Friday, December 31, 2010

My Time in Cue ~ Part 32

Flutter By
Two nights ago a moth fluttered around my light. It was persistent in its attempt to become amorous with the light, flying nearer and nearer, then in an almost flirtatious manner alighted on the opposite wall as if to say, "Light, chase me!" The light didn't reply. Again and again the moth crept nearer only to retreat. I became a tad annoyed. I was trying to read a book and a moth fluttering around my hair was a hindrance to becoming absorbed in the story line. Switching off the light I scrambled out of bed and opened the door in the hope that the moth would take a hint and vacate my space. That moth was dumb. He flew around and around the darkened space. More drastic action was required! I shut the door, firmly, switched the light back on, found a magazine that I rolled up and swished it suddenly onto the moth capturing it within the magazine pages, and with a quick flick I deposited it outside … back to my book.

The following night I had a visit from it's twin! As large as a 20cent piece, dark murky grayish brown, with white markings on its wings, as similar as two peas in a pod to the intruder of the previous night, this moth performed an aerial swoop of my room as if he was looking for his brother. This time I wasted not a moment, but grabbed my shower cap from behind the door, deftly encompassed the night flier, before tipping it out into the corridor. Those little incidents gave me cause to wonder why is it that moths, creatures of the night, and butterflies, their first cousins who prefer sunlight, evoke different reactions. We gaze in wonderment at the beautiful markings and brilliant hues of a butterfly, yet show little interest in the moth.

Tuesday, December 28, 2010

My Time in Cue ~ Part 31


Over the past two or three weeks the mosquitoes have hatched and in the evening stillness their buzzing advertises their presence, their unwelcome presence, in my room. I swipe my hand in the direction of the invading unwelcome bloodsucker. I invariably miss and two seconds later a bite on my arm announce that they have struck. If it finished there all might be well … but no … I swell up and itch and the unsightly red blotch does nothing to my appearance.

Last weekend they struck in the dead of night. In the morning my eye was swollen, and upon glancing in the mirror thought I had been in a war. Red blotches in the corner of my eye, another on my cheek, and all around was unsightly swelling. I peered in the early morning light and tried not to touch. In the dining room I imagined everyone was staring and wondering if I would come up with the old excuse as to the swelling, "Oh, I just walked into a door". Sad fact is I hadn't. I pretended nothing was wrong … that way I needed make no excuses or offer any reason.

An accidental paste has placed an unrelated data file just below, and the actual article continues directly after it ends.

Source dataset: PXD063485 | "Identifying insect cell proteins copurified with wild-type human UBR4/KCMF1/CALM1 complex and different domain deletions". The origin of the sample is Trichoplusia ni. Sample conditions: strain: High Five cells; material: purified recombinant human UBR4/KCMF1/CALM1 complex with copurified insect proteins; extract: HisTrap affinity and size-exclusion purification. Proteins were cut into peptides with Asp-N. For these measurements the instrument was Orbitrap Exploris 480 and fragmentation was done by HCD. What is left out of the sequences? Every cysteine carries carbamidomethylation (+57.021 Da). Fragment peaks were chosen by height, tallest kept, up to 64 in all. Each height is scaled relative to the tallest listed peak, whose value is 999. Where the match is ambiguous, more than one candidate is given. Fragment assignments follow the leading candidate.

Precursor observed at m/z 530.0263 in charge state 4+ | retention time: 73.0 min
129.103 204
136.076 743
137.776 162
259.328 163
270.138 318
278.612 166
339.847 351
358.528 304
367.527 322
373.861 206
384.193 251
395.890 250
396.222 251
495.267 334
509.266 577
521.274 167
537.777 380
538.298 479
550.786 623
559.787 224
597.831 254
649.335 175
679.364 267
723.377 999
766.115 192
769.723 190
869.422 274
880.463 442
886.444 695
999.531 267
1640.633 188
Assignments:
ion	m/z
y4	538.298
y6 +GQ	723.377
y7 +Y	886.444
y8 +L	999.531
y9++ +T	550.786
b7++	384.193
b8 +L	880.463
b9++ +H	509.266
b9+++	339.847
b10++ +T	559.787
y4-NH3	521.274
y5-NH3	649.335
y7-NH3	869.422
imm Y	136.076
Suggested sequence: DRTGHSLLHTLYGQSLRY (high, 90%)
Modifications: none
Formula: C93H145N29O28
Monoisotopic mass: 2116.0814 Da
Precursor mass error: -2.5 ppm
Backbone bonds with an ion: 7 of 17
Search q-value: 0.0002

We had a few nights of cooler weather and winds sprung up rattling the door and threatening to lift the roofing iron on the balcony roof. The clanging noise may have helped keep the mosquitoes at bay, or more likely, it was too cold and windy. My face cleared up … they took three days to disappear and the vague itching persisted another day. I almost forgot about mosquitoes.

Until … last night! The army invaded again, stealthily this time. They did not make the buzzing sound or if they did I was sound asleep. I woke this morning and there on my arm were the telltale red blotches accompanied by that old familiar itch. Tonight I will once again spray my door surrounds with fly spray, deadly to insect fly spray!

This hotel is almost a century old and it has gaps at the bottom of the door … gaps that could let in ants if I kept food lying around. I am wise; I use a refrigerator. In cold windy winters evenings the gaps let in cold air, and in the height of summer dry hot air from the desert drifts in making the air conditioner work twice as hard. I have sprayed once before and if it wasn't the appearance of colder nights that made the mosquitoes hibernate, then it worked.

Cue does have an army to fight the onslaught of the mosquito in the shape of a small truck that drives around the streets on dusk spraying in its wake a cloud of kerosene impregnated smoke that creeps into any mosquito breeding homes, and which is supposed to obliterate these pesky pests.